In the passenger glove box of my fiancé’s car is a book.
It is called the Looking Glass Wars by Frank Beddor.
I read this book when I was in High School and was basically obsessed. I remember sitting in my form class like, unable to do anything but focus on it.
Basically the idea is this: Alice and Wonderland totally happened, the version we know penned by Lewis Carol was a fairy tale he wrote based on true events.
Alice (or Alyss) is a princess from an alternative reality where imagination is like a super power. Her parents had been the king and queen but they are murdered by the evil Queen of Hearts, and as a result Alyss is taken to earth to remain safe. Then the rest of the story tells about Alyss’s return to her kingdom and rise to her throne.
It is a pretty epic book. The whole thing. Brilliant writing, the characters are stunning, Alyss is really awesome and the love story between her and her former childhood friend Dodge is adorable.
The thing is, there are two other books in this series, Seeing Red and Archenemy, and I cannot remember what happens in either of these not because I didn’t read them but because they are boring.
The same can be said for Of Poseidon by Anna Banks.
I mean I love mermaids as much as the next person so when I spotted this book I read the whole thing in like… a day. The super awesome story of a half mermaid half human girl and her super stud prince from under the sea. I mean it wasn’t profound or anything but it was pretty entertaining.
There are two other books in this series too… I’ve read one of them, hardly remember what happened and didn’t bother with the third.
I am a committed and loyal reader. When I find characters and a concept I like I don’t need to be begged to read it.
I do have to like it though.
Isn’t it funny how you get a book series like that? When the first book is awesome and the rest are a wet bus stick slap to the face?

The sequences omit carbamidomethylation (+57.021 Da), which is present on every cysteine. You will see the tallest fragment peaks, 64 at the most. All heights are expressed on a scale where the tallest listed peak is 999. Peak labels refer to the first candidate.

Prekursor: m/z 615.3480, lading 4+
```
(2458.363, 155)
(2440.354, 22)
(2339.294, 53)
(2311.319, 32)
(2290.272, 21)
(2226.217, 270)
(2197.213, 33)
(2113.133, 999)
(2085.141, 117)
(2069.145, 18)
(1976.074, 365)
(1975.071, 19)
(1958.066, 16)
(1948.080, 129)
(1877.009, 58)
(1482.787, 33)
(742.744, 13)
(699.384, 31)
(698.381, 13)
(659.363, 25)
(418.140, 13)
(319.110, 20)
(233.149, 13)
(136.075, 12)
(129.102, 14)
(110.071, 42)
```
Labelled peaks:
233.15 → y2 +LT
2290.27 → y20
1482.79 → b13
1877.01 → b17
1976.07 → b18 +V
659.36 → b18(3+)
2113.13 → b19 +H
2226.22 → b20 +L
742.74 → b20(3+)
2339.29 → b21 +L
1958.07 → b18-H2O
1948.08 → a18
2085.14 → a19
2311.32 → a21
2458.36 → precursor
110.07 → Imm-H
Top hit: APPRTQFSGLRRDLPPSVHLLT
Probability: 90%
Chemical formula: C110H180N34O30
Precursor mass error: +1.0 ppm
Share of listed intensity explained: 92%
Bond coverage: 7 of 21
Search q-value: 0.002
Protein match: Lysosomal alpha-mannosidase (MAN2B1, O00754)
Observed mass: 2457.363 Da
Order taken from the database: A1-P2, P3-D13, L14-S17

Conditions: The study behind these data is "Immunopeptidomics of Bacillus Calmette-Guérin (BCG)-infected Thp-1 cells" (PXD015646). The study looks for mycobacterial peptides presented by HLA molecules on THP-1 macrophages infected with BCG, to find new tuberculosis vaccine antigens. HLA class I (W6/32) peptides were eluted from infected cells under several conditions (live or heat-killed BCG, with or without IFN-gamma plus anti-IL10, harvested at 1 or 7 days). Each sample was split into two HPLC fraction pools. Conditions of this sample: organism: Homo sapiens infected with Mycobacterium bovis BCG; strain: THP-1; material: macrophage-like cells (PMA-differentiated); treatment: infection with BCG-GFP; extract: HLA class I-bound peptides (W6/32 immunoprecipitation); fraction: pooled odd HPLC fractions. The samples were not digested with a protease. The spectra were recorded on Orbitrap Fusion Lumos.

The fundamental question (especially as an author) is how do you avoid this?
Here are my ideas:
– Avoid the Middle Book Muddiness. As in, avoid the fact that it can be easy to go book one: people know what is happening, book two: stuff happens that isn’t resolved because I have one more book to go, and book three: everything concludes. Make sure that there are specific purposes to each book including the middle ones.
– Take advantage of mini conclusions. Obviously you don’t need to wrap up the whole story but we want to see some happy endings and resolutions to the storyline
– Make sure there is a specific purpose for each book. I am Number Four didn’t do this. There is no specific point to each of the books so I struggle to tell them apart. You need to decide which pieces of the puzzle will be found in which books and make sure there’s no stringy unfinished edges.
At the end of the day a good series needs to be like How I Met Your Mother.
By this I mean good small storyline conclusions, parts that are small victories and contained to their own episode. Then there are parts that nod to the whole storyline. Oh right, the yellow umbrella belonged to the mother… ish parts. Then there are ‘This will not be resolved until the very end’ parts. A good book series must have all three of these kinds of elements.
The Looking Glass Wars and the Of Poseidon books? They didn’t.